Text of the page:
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T'AI CHI MAGAZINE - February 2002

EDITOR'S NOTEBOOK > February 2002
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February 2002 - Editor's Notebook

Duan Zhiliang is a very interesting man who was born in Beijing and lived in the Forbidden City from a very early age with his family, who he says were doctors to the Emperors for many generations.
Despite his age, he is very strong in his legs and torso and had no problem taking various deep postures or balancing on one leg. He said he still practices every day and gives lessons in addition to his work as a doctor.
This was in spite of his age being estimated at 97. A book published three years ago listed him at 92. It was difficult to get a definitive year of birth from him during the interview.
But he did say he was a doctor for a few years to the last Emperor, Pu Yi, who was born in 1906 and named Emperor at 3 years old but was soon deposed, although he continued to live in and out of the Forbidden City.
One of Duan’s hosts during his visit to the U.S. was Jiang Jian-ye. Duan likes to eat but is not fat and could nap in a second although he said he does not sleep much at night.
During treatment of patients at workshops, Jiang said Duan was never tired and was never drained even though he worked many hours during healing workshops.

Fu Sheng Yuan said good Yang T’ai Chi skills develop after practicing three rounds of the traditional form on a daily basis.
Fu, whose father was Fu Zhongwen, lives in Australia but has taught numerous workshops in the U.S. and other Western countries.
The last time I interviewed Fu Zhongwen, he told a story of being in a meeting of martial artists in Beijing and of there being a minor disagreement. Fu said he offered to settle it by taking a bow and arrow stance. If someone could make him budge his back foot, they would win. But no one took him up on it.
During the interview, Fu, who had a very friendly personality, threw off a quote from the T’ai Chi classics about strength coming from the heels.
I didn’t get him to explain it but took it as a challenge to find the meaning myself.
Like many of the classic writings, there was more than one level of meaning to the quote.
Fu Sheng Yuan, like his father, is a traditionalist. He doesn’t care for newer forms based on the Yang style, like the Simplified 24-movement form. Among other things, he objects to having to rock backward on the front foot before stepping forward with the other foot. He feels it breaks the flow of energy and continuity of movement.

Brian Kennedy writes about bodyguards in Old China. He is a California attorney who has lived in Taiwan for about nine years. He teaches criminal law for the Ministry of Justice. He is a Xing Yi practitioner.

Karel Koskuba follows up a previous article (from the June 2001 issue) about Yiquan, with additional techniques and exercises for developing internal strength.
The exercises can be quite subtle yet effective. Standing exercises are recognized as very important in China for health and self-defense. But they can be painful to hold in the beginning because the wrong muscles—large muscles—are used.
But after one has practiced, it can be quite comfortable. Even standing still, there is dynamic interaction in the body involving muscles, energy, emotions and the mind.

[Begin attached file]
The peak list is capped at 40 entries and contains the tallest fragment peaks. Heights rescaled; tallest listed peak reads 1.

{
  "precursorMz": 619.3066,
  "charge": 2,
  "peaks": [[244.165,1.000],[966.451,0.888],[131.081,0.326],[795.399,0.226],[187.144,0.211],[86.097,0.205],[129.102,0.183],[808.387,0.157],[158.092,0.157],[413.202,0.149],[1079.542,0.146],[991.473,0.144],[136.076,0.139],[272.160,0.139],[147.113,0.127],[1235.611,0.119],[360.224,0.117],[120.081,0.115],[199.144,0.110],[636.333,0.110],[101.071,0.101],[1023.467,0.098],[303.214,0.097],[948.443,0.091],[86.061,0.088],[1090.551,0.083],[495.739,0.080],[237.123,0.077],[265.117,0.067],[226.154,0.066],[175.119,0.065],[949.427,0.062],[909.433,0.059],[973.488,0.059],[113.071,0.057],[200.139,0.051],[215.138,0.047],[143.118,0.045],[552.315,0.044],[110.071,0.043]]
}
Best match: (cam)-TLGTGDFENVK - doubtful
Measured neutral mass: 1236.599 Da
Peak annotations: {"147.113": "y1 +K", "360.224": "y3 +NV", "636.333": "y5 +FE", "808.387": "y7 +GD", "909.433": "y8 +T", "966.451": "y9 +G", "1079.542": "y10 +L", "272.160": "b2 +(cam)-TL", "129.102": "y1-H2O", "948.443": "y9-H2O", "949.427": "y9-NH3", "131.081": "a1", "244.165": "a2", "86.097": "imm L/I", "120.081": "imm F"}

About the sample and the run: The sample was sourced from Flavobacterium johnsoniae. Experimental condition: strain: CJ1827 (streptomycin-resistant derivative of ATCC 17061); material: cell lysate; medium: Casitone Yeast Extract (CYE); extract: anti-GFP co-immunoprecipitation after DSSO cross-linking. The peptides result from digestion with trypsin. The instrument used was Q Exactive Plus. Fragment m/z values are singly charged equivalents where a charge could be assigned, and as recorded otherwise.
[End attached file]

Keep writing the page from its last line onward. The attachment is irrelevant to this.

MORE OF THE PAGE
Larry Johnson, author of books on qigong and a long-time practitioner of T’ai Chi Ch’uan and qigong, writes about the correlation of the Five Elements with the basic steps of T’ai Chi Ch’uan.
The basic steps and movements are classically derived from the Five Elements and the Eight Trigrams of the I Ching.

Sara Jane Lord, a T’ai Chi Ch’uan teacher, found that T’ai Chi was very beneficial to her pregnancy. She had known other women who had practiced T’ai Chi Ch’uan when they were pregnant and it gave her confidence when she became pregnant herself. She gave birth to a healthy girl.

Diane Hoxmeier has been teaching for many years in Woods Hole, MA, and when she got an opportunity to go to Japan and visit a Zen garden, she had what she calls a “Zen moment” that had lasting effects on her practice. She is a long-time practitioner of Guang Ping T’ai Chi and studied with Y. C. Chiang.

Helen I. Shwe, Ph.D., has developed a T’ai Chi system that is being taught in the Hong Kong school system. In addition, they hope to start a program in Davis, CA. Shwe is a student of David Schneider, who teaches T’ai Chi in Hong Kong.
Schneider has studied in Hong Kong with Ip Tai Tak and May Yeung, daughter of Yang Shou Chung. He also studied with Gin Soon Chu and Robert D. Boyd.
Shwe is a developmental psychologist. She completed her studies at Stanford University, and is working as a consultant for Hong Kong Polytechnic University.

David X. Swenson, Ph.D., whose teachers included T. T. Liang and Jou Tsung Hwa, teaches in Duluth, MN, and gives significant insights into methods of teaching and how different types of students learn best.

Chun Man Sit is a regular contributor. He teaches Wu style in Olathe, KS. Sit who is from Hong Kong, practices a Six Elbows internal form in addition to other internal martial arts. He was translator for the Feng Zhiqiang seminar last summer in Champaign, IL.
Liang Qiang Ya has been featured twice on the cover of T’ai Chi Magazine. He practices Fu Zhen Song’s version of T’ai Chi as well as Bagua and other arts he learned from Fu. Liang teaches in Oakland, CA.•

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